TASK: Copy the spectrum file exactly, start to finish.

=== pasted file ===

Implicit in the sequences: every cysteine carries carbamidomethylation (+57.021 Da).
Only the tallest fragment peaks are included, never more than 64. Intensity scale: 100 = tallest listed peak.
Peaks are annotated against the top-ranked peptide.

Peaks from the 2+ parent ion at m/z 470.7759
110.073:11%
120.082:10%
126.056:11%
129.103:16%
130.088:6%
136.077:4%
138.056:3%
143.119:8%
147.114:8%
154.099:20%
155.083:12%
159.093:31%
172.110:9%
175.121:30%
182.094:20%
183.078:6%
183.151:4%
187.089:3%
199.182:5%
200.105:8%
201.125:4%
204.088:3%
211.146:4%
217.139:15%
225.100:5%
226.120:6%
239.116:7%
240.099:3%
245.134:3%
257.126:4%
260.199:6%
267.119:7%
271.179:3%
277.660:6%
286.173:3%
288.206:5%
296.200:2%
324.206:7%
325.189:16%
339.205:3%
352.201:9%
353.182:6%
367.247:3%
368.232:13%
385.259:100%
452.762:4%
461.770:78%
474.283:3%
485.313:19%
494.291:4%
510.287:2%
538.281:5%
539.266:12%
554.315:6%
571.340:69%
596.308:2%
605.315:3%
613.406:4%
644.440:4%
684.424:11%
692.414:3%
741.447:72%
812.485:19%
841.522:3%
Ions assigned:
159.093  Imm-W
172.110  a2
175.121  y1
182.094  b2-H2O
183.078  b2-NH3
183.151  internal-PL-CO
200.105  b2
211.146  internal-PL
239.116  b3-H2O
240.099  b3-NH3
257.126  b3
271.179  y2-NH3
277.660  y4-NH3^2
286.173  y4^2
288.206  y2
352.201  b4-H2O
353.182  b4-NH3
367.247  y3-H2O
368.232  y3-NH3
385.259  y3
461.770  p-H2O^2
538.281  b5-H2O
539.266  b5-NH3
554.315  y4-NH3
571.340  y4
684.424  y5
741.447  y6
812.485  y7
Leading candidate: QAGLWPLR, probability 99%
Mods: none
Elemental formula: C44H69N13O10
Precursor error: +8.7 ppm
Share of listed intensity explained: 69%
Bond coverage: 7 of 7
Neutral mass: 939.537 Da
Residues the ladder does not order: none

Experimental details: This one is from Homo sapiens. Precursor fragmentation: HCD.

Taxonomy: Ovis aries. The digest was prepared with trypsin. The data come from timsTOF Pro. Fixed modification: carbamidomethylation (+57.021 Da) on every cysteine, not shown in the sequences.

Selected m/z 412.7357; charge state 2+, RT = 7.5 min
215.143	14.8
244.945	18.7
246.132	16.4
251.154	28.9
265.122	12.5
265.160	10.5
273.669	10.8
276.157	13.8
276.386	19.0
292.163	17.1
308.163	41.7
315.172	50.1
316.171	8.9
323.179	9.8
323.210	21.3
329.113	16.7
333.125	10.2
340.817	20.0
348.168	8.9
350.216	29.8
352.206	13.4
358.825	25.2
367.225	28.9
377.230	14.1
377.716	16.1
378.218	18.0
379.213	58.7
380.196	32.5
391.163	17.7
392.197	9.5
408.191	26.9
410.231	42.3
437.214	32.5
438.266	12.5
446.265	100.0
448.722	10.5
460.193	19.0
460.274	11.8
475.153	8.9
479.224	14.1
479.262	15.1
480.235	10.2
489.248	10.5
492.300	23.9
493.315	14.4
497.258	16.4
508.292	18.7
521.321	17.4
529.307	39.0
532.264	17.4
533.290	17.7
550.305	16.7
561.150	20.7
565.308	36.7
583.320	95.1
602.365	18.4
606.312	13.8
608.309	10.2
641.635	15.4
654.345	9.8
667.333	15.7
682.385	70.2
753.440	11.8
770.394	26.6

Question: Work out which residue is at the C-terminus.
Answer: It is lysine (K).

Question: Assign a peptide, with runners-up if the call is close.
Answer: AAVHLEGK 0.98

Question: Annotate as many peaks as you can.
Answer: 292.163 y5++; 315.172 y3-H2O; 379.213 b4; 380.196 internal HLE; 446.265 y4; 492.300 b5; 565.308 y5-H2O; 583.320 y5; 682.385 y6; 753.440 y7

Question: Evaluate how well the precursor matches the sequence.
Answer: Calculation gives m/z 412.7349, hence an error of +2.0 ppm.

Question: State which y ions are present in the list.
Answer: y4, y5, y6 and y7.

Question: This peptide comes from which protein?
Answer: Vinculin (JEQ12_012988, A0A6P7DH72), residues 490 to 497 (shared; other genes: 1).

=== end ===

Implicit in the sequences: every cysteine carries carbamidomethylation (+57.021 Da).
Only the tallest fragment peaks are included, never more than 64. Intensity scale: 100 = tallest listed peak.
Peaks are annotated against the top-ranked peptide.

Peaks from the 2+ parent ion at m/z 470.7759
110.073:11%
120.082:10%
126.056:11%
129.103:16%
130.088:6%
136.077:4%
138.056:3%
143.119:8%
147.114:8%
154.099:20%
155.083:12%
159.093:31%
172.110:9%
175.121:30%
182.094:20%
183.078:6%
183.151:4%
187.089:3%
199.182:5%
200.105:8%
201.125:4%
204.088:3%
211.146:4%
217.139:15%
225.100:5%
226.120:6%
239.116:7%
240.099:3%
245.134:3%
257.126:4%
260.199:6%
267.119:7%
271.179:3%
277.660:6%
286.173:3%
288.206:5%
296.200:2%
324.206:7%
325.189:16%
339.205:3%
352.201:9%
353.182:6%
367.247:3%
368.232:13%
385.259:100%
452.762:4%
461.770:78%
474.283:3%
485.313:19%
494.291:4%
510.287:2%
538.281:5%
539.266:12%
554.315:6%
571.340:69%
596.308:2%
605.315:3%
613.406:4%
644.440:4%
684.424:11%
692.414:3%
741.447:72%
812.485:19%
841.522:3%
Ions assigned:
159.093  Imm-W
172.110  a2
175.121  y1
182.094  b2-H2O
183.078  b2-NH3
183.151  internal-PL-CO
200.105  b2
211.146  internal-PL
239.116  b3-H2O
240.099  b3-NH3
257.126  b3
271.179  y2-NH3
277.660  y4-NH3^2
286.173  y4^2
288.206  y2
352.201  b4-H2O
353.182  b4-NH3
367.247  y3-H2O
368.232  y3-NH3
385.259  y3
461.770  p-H2O^2
538.281  b5-H2O
539.266  b5-NH3
554.315  y4-NH3
571.340  y4
684.424  y5
741.447  y6
812.485  y7
Leading candidate: QAGLWPLR, probability 99%
Mods: none
Elemental formula: C44H69N13O10
Precursor error: +8.7 ppm
Share of listed intensity explained: 69%
Bond coverage: 7 of 7
Neutral mass: 939.537 Da
Residues the ladder does not order: none

Experimental details: This one is from Homo sapiens. Precursor fragmentation: HCD.

Taxonomy: Ovis aries. The digest was prepared with trypsin. The data come from timsTOF Pro. Fixed modification: carbamidomethylation (+57.021 Da) on every cysteine, not shown in the sequences.

Selected m/z 412.7357; charge state 2+, RT = 7.5 min
215.143	14.8
244.945	18.7
246.132	16.4
251.154	28.9
265.122	12.5
265.160	10.5
273.669	10.8
276.157	13.8
276.386	19.0
292.163	17.1
308.163	41.7
315.172	50.1
316.171	8.9
323.179	9.8
323.210	21.3
329.113	16.7
333.125	10.2
340.817	20.0
348.168	8.9
350.216	29.8
352.206	13.4
358.825	25.2
367.225	28.9
377.230	14.1
377.716	16.1
378.218	18.0
379.213	58.7
380.196	32.5
391.163	17.7
392.197	9.5
408.191	26.9
410.231	42.3
437.214	32.5
438.266	12.5
446.265	100.0
448.722	10.5
460.193	19.0
460.274	11.8
475.153	8.9
479.224	14.1
479.262	15.1
480.235	10.2
489.248	10.5
492.300	23.9
493.315	14.4
497.258	16.4
508.292	18.7
521.321	17.4
529.307	39.0
532.264	17.4
533.290	17.7
550.305	16.7
561.150	20.7
565.308	36.7
583.320	95.1
602.365	18.4
606.312	13.8
608.309	10.2
641.635	15.4
654.345	9.8
667.333	15.7
682.385	70.2
753.440	11.8
770.394	26.6

Question: Work out which residue is at the C-terminus.
Answer: It is lysine (K).

Question: Assign a peptide, with runners-up if the call is close.
Answer: AAVHLEGK 0.98

Question: Annotate as many peaks as you can.
Answer: 292.163 y5++; 315.172 y3-H2O; 379.213 b4; 380.196 internal HLE; 446.265 y4; 492.300 b5; 565.308 y5-H2O; 583.320 y5; 682.385 y6; 753.440 y7

Question: Evaluate how well the precursor matches the sequence.
Answer: Calculation gives m/z 412.7349, hence an error of +2.0 ppm.

Question: State which y ions are present in the list.
Answer: y4, y5, y6 and y7.

Question: This peptide comes from which protein?
Answer: Vinculin (JEQ12_012988, A0A6P7DH72), residues 490 to 497 (shared; other genes: 1).